It was inevitable that the Patents Company would use all its power to prevent independents from obtaining a regular supply of raw stock, and for a period of time they were partly successful. Eastman Kodak was not willing to lose any established customers and had insisted on supplying Biograph as well as the Edison group the previous year. In the course of the negotiations Eastman worked toward the goal of making sure that every producer of any importance was a member of the Patents Company. There would be a number of attempts to produce and market raw stock in the United States during the years of the independents' struggle against the Trust, but no serious and lasting rival to Eastman Kodak emerged.

By 14 February 1911, the independent market had become a significant one, and the power of the Patents Company was beginning to weaken. On that date, the original agreement was amended to permit Eastman to sell to the independents, with only a small financial advantage for the licensed producers. In 1913, by the time the Patents Company was under legal attack from the United States government, Eastman Kodak was having its own legal problems. The case of the Rev. Hannibal Goodwin's prior claim to the process of manufacturing film stock was finally settled out of court, at a cost of $5 million. In the long run, however, Eastman Kodak survived its troubles and the Patents Company did not.22

When the second annual meeting of the Film Service Association was held in January 1909 at the Imperial Hotel in New York, some sixty to seventy-five members found themselves presented with a new license agreement that had provisions quite similar to the old one, although it was not an agreement with Edison. Rather, it was with the Motion Picture Patents Company, and this time it had teeth in it. In effect, the FSA was out of business, although it continued an ineffectual existence for another year, primarily as a fraternal business association, for sociability and exchange of information. In any event, there was no longer anything for it to negotiate: its members accepted the terms offered by the Motion Picture Patents Company or they were finished. This included the president, William Swanson, who almost lost his film-exchange business, but, survivor that he was, he left the FSA and started up again, becoming one of the leaders of the independents.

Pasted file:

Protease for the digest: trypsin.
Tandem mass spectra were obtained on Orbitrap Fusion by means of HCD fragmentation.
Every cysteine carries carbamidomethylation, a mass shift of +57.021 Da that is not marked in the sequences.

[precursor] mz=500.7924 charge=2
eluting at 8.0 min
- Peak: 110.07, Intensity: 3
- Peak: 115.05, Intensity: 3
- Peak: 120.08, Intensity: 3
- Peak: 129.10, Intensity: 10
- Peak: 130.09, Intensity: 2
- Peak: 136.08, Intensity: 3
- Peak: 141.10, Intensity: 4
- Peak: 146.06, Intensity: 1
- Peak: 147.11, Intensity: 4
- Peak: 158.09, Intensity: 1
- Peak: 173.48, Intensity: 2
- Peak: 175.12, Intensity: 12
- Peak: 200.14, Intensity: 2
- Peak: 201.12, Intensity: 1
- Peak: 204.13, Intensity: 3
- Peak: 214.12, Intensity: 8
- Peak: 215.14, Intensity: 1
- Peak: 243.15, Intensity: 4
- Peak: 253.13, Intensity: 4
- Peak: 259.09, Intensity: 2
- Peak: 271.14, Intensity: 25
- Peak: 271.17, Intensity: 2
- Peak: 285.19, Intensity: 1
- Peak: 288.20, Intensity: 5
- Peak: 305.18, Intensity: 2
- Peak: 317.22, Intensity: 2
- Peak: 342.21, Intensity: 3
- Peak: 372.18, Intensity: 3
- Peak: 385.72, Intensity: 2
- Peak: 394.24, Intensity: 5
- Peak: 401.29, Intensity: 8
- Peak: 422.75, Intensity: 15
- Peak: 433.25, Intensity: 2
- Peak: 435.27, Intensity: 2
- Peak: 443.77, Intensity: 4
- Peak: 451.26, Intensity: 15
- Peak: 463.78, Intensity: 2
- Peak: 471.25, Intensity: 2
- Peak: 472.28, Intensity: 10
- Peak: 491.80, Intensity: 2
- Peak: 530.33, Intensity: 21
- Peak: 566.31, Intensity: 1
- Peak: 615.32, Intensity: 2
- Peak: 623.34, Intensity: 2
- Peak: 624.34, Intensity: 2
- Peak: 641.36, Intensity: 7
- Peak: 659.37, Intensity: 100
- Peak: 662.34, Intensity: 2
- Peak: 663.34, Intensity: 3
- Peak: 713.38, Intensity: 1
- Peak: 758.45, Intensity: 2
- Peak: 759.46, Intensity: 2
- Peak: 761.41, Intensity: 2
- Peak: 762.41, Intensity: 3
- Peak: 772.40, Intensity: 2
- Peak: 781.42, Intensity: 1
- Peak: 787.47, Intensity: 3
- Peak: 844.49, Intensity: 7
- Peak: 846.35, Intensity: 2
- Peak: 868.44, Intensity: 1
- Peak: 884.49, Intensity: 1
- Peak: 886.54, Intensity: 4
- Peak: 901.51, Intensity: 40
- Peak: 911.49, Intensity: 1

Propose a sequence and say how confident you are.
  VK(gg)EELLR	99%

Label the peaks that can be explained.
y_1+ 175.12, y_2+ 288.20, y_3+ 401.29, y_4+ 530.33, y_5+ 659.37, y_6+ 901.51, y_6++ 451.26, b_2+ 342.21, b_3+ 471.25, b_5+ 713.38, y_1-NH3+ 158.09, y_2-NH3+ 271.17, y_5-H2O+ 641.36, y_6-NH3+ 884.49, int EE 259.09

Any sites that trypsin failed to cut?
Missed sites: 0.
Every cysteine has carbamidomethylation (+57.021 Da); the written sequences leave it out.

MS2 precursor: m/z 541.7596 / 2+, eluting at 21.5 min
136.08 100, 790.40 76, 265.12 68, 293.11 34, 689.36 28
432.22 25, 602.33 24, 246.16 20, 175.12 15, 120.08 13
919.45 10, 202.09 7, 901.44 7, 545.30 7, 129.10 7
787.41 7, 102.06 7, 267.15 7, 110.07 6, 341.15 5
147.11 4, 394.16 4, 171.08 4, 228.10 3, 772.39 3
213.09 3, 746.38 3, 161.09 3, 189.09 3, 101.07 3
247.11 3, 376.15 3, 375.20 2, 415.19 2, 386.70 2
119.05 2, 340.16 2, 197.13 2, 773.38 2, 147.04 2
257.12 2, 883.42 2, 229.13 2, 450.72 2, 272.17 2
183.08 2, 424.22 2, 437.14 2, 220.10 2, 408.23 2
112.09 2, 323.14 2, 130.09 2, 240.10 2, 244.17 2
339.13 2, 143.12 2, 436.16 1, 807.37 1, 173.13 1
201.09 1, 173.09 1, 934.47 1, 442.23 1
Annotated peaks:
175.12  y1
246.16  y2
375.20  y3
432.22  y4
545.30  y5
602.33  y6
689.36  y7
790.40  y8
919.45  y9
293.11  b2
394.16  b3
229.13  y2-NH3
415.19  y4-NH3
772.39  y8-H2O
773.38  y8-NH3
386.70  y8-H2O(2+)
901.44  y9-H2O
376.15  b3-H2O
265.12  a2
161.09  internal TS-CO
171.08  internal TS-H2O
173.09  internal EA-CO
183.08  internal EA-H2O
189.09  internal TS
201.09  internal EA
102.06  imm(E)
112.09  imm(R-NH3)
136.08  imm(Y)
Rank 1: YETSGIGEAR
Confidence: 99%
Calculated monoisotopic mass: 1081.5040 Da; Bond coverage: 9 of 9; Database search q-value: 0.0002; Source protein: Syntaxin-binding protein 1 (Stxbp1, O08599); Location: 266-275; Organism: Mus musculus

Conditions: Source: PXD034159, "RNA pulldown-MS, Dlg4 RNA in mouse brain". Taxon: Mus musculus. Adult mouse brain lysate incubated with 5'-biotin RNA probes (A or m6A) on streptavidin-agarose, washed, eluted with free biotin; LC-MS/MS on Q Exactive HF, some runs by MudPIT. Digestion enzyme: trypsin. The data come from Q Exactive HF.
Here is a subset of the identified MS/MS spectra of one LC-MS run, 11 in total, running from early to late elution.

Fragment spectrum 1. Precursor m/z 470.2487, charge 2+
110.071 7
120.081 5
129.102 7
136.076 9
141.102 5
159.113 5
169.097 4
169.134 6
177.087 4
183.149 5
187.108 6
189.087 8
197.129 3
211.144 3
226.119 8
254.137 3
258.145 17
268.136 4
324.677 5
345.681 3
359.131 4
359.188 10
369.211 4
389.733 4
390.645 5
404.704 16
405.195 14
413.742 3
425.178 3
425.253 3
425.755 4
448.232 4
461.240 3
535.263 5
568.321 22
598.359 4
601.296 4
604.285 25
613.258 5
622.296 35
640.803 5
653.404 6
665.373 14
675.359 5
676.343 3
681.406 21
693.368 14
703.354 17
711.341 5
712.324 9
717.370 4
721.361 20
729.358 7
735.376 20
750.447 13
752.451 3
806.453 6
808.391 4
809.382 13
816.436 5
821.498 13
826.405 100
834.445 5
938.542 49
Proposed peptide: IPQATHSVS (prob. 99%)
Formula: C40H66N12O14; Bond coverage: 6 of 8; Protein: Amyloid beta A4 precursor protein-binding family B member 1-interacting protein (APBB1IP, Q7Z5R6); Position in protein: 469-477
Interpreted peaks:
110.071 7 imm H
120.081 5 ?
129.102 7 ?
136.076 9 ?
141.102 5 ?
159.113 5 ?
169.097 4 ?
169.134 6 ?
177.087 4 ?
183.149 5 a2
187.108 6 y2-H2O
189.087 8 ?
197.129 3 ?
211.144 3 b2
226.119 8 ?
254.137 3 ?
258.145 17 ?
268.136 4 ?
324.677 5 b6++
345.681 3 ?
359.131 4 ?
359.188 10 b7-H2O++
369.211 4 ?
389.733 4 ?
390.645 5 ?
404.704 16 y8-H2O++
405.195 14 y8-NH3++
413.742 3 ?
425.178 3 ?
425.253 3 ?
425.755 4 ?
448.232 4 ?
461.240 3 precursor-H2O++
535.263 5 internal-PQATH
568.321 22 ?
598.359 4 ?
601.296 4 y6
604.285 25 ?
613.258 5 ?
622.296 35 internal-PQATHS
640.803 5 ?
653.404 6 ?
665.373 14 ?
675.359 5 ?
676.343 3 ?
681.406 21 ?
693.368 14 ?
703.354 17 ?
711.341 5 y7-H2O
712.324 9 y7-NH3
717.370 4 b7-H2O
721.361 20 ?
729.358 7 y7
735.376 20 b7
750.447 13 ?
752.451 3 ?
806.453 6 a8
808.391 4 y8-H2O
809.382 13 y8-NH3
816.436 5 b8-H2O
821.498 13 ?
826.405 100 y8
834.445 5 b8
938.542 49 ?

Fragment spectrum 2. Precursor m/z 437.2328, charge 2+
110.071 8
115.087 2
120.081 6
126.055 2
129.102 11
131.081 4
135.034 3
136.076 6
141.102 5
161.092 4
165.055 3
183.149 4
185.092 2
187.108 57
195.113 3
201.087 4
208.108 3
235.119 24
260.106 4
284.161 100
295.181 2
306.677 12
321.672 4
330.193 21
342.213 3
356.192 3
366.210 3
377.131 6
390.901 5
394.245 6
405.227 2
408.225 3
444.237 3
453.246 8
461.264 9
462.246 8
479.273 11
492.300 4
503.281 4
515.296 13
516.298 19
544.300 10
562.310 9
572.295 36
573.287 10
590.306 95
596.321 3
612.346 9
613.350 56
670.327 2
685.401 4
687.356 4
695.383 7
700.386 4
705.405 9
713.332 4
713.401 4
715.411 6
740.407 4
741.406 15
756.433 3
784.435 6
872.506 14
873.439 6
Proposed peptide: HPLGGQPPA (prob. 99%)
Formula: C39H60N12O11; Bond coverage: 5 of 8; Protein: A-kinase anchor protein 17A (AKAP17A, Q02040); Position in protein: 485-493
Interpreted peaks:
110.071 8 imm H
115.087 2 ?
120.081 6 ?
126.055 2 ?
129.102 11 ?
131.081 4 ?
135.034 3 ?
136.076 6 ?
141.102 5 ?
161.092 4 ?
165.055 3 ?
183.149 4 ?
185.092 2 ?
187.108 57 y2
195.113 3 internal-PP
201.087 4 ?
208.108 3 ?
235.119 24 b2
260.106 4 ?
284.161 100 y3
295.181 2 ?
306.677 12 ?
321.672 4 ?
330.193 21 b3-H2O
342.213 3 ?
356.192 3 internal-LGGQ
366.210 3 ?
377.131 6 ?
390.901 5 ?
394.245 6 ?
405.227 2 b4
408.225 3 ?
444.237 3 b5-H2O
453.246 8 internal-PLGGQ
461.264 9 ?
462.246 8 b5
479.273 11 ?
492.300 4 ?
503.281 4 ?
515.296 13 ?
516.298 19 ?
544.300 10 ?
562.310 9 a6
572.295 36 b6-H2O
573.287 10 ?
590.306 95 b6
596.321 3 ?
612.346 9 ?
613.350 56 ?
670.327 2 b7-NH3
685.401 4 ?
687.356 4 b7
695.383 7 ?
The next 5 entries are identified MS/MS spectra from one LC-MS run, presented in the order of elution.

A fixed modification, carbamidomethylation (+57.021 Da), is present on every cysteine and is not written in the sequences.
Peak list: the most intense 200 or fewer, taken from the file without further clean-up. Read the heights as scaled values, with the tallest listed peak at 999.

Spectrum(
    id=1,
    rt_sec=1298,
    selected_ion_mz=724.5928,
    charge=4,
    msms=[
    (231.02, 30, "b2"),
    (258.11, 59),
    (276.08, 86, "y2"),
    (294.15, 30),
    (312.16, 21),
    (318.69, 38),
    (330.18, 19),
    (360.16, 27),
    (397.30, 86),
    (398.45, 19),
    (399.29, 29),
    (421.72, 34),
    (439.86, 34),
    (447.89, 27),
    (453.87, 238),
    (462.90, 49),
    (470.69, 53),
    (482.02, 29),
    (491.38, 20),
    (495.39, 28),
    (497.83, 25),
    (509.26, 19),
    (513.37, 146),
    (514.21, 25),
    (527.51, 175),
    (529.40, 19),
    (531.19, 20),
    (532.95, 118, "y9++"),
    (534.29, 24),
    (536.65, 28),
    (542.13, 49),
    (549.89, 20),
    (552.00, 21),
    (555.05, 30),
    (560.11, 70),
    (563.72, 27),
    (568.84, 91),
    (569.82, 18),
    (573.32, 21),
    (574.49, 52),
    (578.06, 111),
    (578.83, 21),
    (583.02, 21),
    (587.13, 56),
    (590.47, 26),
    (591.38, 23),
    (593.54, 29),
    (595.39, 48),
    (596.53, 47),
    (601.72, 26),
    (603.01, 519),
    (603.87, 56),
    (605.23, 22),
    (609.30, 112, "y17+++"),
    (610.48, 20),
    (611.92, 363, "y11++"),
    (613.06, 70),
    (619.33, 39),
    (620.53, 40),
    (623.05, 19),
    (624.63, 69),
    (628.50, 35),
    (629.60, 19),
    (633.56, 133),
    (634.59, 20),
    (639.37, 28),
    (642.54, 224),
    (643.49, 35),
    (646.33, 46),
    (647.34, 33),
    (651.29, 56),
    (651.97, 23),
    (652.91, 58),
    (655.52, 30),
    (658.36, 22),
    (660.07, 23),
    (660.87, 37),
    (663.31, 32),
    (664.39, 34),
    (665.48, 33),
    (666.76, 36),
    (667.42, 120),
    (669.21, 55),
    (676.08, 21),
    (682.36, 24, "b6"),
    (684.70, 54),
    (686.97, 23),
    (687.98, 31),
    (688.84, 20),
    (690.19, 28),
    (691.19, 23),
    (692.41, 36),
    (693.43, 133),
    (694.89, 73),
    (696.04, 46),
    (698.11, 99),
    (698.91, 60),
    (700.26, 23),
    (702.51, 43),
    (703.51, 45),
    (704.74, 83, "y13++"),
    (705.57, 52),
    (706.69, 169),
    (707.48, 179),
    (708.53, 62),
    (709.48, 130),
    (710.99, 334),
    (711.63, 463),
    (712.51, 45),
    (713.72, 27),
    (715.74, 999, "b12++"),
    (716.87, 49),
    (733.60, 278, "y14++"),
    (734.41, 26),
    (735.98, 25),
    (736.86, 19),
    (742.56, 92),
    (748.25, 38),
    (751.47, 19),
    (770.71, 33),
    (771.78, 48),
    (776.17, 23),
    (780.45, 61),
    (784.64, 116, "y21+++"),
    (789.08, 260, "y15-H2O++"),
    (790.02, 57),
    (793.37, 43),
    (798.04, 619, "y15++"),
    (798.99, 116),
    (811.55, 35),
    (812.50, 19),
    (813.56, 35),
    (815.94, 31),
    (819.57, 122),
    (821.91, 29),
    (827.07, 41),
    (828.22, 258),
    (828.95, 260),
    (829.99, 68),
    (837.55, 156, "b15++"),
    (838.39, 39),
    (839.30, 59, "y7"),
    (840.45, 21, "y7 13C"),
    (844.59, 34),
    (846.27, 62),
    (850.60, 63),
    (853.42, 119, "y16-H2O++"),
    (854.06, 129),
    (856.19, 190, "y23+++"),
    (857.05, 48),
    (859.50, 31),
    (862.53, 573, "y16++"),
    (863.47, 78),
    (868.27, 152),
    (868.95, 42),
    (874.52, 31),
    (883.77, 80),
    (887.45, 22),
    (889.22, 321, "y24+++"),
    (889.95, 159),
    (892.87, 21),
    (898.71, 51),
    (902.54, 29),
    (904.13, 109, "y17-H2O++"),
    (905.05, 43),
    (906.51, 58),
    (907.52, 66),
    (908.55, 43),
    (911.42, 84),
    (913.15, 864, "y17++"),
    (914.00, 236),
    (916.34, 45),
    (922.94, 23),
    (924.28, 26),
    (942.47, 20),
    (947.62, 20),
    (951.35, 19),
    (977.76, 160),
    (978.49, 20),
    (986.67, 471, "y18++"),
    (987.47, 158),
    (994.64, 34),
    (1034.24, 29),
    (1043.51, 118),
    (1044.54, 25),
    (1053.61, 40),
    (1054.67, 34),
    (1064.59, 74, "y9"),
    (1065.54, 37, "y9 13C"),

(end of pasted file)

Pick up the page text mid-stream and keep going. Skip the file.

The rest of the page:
One hundred and fifty exchanges signed up with the licensed group, but by July of 1909 there were only about one hundred licensed exchanges in the United States. About six thousand theaters paid two dollars a week each to the Patents Company for a license, while two thousand or more remained independent. As was to be frequently pointed out by the independents over the next few years, many of these exhibitors had purchased projection machines with no strings attached. They owned them. Now, the Patents Company said that in order to use the machines they would be obliged to pay two dollars each and every week that they remained in business. Otherwise, they would be sued under the patents held by the Patents Company. In practice, the collection of the two-dollar fee proved onerous, and the Patents Company assigned this task to the licensed exchanges that dealt with the exhibitor. In time, the exchanges simply added it on to the price of the contract, and in the

competition for customers, it mostly "disappeared" as far as the exhibitors were concerned.23

Even as the exchanges and exhibitors were signing up, there were the rumblings of an independent movement of protest, which will be detailed in a later chapter. For the year 1909, though, the basis of an organized industry existed, and now the producers could confidently go forward to invest in expansion, with new and enlarged studios and laboratories, with increased production staffs, and with new assembly-line production methods. Now there could be a standardized product, easily marketed and consumed. Now they could turn out the sausages with enough regularity to satisfy the omnivorous nickelodeon customers.